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“The total loss is still $20 million,” she added as an update to the 2021 public accounts.

A representative of the company’s trustee Ernst & Young did not respond to emailed questions Tuesday.

For the Conservatives, none of this would have happened had the government been faster acquiring proper PPE and testing equipment early in the pandemic.

“Instead of being proactive from the start and using every second available to prepare the best defence against COVID, the Liberal government made a panicked last-minute dash to secure rapid tests, putting millions of taxpayer dollars at risk as a result of their failure to perform proper due diligence,” Conservative MP and health critic Michael Barrett said in a statement.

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“The cost of the Liberal government’s failure is always paid by Canadians, and this is one more example of how Canadians can’t afford more of the same from this NDP-Liberal coalition government.”

The Spartan Bioscience loss is one of three COVID-19 advance payments worth a total of $105 million that PHAC wrote off in 2021.

Spartan Bioscience’s Ottawa headquarters in August 2021, shortly after it declared bankruptcy.
Spartan Bioscience’s Ottawa headquarters in August 2021, shortly after it declared bankruptcy. Photo by ERROL MCGIHON/Postmedia/File

But all is not necessarily lost in the two other cases, as the government is suing both organizations to recoup some of the expenses.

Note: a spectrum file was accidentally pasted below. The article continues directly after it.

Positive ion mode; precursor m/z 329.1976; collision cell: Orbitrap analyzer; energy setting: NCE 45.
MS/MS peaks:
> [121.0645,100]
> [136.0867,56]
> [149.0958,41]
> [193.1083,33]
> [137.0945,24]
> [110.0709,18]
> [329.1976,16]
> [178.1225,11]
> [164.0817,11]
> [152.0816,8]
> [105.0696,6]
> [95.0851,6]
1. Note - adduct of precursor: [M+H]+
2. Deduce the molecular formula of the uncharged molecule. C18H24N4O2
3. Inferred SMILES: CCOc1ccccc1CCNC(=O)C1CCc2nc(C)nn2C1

The first and largest case involves Montreal-based company Tango, which the government is suing to recover up to $81 million it prepaid for millions of protective masks.

In its lawsuit, Ottawa claims it pre-paid Tango for nearly 40 million masks early in the pandemic as the world scrambled to secure enough protective personal equipment for its health-care staff.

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But when the KN95 masks finally arrived, over 80 per cent did not meet air filtration efficiency standards.

In the new documents, PHAC says it has written off $75 million of its pre-payment to Tango for the time being.

The documents also show the agency lost nearly $10 million in prepayments to TCG Medical because it also sold masks that the government claims were not up to standard. It is now suing the company for US$7.9 million.

“Despite PHAC’s best efforts in ensuring value for money and minimizing risks associated with purchasing such a large amount of goods, some vendors did not provide deliverables in the form agreed upon in their respective contracts,” read the documents.

“The Government of Canada is taking action against companies that failed to meet their contractual obligations. This can entail negotiation, alternative dispute resolution and, where necessary, pursuing remedies in court by way of formal legal action,” PHAC added.

• Email: cnardi@postmedia.com | Twitter: